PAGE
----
AGL Energy Limited v Greenpeace Australia Pacific Limited  FCA 625 (8 June 2021)
AGL was unsuccessful in its claim against Greenpeace for trade mark infringement, but prevailed, to a relatively minor extent, in its claim for copyright infringement.
AGL owns a trade mark registration dating from 8 May 2017 for the composite AGL Logo mark shown below covering a broad range of goods and services in classes 1, 4, 6, 7, 9, 11, 16, 17, 35, 36, 37, 38, 39, 40, 41 and 42:
On 5 May 2021, Greenpeace launched a campaign against AGL primarily directed to its energy generating infrastructure utilising coal and the resultant pollution. An example of an online banner used in this campaign is shown below:
AGL sought to restrain Greenpeace from using its AGL Logo in combination with the tagline “Australia’s Greatest Liability” (the “modified AGL Logo”) and alleged trademark and copyright infringement.
The modified AGL Logo was applied by Greenpeace to various media, particularly online banner advertisements, street posters, electronic mock-up street posters, a website, social media posts, a protest poster image and placards. Examples of these impugned uses are set out in Annexure A to the judgement and will not be discussed in specific detail.
Greenpeace did not dispute that AGL owns copyright in the AGL Logo, or challenge the validity of AGL’s trade mark registration. Rather, it denied infringement and contended that its use of the modified AGL logo amounts to fair dealing for the purpose of criticism or review or alternatively parody or satire within the terms of ss 41 or 41A of the Copyright Act, and that it has not used the modified AGL logo as a trade mark in the sense required by s120 of the Trade Marks Act.
Trade mark infringement
The trade mark infringement claim failed because Burley J found that the uses by Greenpeace of the modified AGL Logo in connection with its online banners and printed posters were not uses in a trade mark sense.
The relevant issue was whether, in the setting in which the modified AGL logo is presented, it would appear to consumers that the modified AGL logo possessed the character of a brand that Greenpeace was using in relation to the registered services so as to indicate a connection in the course of trade between those services and Greenpeace. His Honour considered that “consumers perceiving the online banner advertisements or the street posters would answer this question in the negative. The use of the modified AGL logo is to identify that brand, and the company that it represents, as the subject of criticism. They would not perceive Greenpeace to be promoting or associating any goods or services by reference to that mark. Rather, it is the use of the modified AGL logo to refer in terms to AGL and the goods and services that AGL provides”.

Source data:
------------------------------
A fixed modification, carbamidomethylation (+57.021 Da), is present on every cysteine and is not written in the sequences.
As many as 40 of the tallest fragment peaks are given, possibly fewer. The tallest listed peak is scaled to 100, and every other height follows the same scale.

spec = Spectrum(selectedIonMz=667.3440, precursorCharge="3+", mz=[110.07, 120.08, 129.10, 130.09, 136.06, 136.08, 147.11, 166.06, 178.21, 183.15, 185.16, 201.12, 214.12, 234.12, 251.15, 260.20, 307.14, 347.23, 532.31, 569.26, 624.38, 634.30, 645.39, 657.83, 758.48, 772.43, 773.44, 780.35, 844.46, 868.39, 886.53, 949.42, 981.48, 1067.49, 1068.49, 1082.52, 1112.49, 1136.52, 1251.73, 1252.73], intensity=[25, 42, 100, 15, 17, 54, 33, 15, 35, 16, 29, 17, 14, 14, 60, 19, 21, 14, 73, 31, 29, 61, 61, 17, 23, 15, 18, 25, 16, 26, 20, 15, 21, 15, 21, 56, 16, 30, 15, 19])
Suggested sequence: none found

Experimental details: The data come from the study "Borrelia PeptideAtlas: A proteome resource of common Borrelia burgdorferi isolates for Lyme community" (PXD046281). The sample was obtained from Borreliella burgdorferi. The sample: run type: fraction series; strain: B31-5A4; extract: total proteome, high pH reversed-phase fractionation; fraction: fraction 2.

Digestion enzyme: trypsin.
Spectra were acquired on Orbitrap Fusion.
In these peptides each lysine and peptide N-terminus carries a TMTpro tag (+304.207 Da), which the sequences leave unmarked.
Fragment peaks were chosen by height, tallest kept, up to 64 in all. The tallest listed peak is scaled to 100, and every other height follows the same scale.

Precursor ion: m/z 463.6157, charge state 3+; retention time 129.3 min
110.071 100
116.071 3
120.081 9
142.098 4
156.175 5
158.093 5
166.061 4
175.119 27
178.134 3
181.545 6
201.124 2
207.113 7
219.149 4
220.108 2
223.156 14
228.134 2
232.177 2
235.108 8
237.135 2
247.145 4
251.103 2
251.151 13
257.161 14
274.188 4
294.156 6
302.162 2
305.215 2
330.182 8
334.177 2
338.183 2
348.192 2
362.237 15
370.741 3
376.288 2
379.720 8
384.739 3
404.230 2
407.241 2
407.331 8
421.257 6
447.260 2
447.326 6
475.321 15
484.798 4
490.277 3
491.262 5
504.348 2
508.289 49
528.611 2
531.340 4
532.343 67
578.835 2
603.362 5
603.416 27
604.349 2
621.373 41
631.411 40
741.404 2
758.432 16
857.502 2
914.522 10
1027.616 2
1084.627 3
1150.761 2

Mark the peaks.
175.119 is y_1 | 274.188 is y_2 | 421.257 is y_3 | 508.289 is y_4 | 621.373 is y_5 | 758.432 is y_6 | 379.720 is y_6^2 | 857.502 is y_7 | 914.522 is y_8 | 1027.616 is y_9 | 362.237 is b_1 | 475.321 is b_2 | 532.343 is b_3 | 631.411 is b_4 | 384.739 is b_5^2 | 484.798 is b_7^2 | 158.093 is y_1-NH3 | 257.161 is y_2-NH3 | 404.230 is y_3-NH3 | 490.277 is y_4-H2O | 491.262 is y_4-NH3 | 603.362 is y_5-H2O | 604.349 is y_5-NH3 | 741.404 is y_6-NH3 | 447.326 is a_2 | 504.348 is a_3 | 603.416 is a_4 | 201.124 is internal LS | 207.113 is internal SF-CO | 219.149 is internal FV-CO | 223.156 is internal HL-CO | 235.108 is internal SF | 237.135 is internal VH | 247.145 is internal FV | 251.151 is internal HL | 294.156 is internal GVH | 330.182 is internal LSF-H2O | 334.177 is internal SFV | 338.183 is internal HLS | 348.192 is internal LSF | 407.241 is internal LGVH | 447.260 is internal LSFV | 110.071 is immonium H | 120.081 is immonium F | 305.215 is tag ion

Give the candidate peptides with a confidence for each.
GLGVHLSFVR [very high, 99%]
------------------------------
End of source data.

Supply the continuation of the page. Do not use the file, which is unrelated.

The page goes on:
On this aspect, there are parallels here with the finding in the NRMA v CFMMEU case reported at https://www.selfmark.com.au/trademark-lawyer-sydney-federal-court-nrma/ .
Burley J also considered infringement did not arise because AGL failed to establish that the use of the modified AGL Logo is in relation to any of the services covered by its trade mark registration.
With the exception of the social media posts and some photographs of placards, Burley J found that Greenpeace had not infringed copyright in the AGL Logo.
His Honour considered many of the impugned uses by Greenpeace fell within the meaning of parody or satire. It was significant that the modified AGL logo is immediately juxtaposed by a play on the company’s initials “AGL” with the parodic or satirical words “Australia’s Greatest Liability”, accompanied by words decrying AGL’s environmental practices. However, the protest poster image and some of the photographs of placards and social media posts did not have any element of parody or satire. His Honour then considered whether the relevant parodic or satirical uses amounted to a “fair dealing” and found in the affirmative. Greenpeace had not crossed the line.
Burley J then went on to consider whether any of the uses by Greenpeace which were not parodic or satirical could fall within the fair dealing exception based on criticism or review, but found in the negative.
Although there were some instances of copyright infringement, his Honour considered it was not appropriate to make an award of additional damages under s115(4) of the Copyright Act.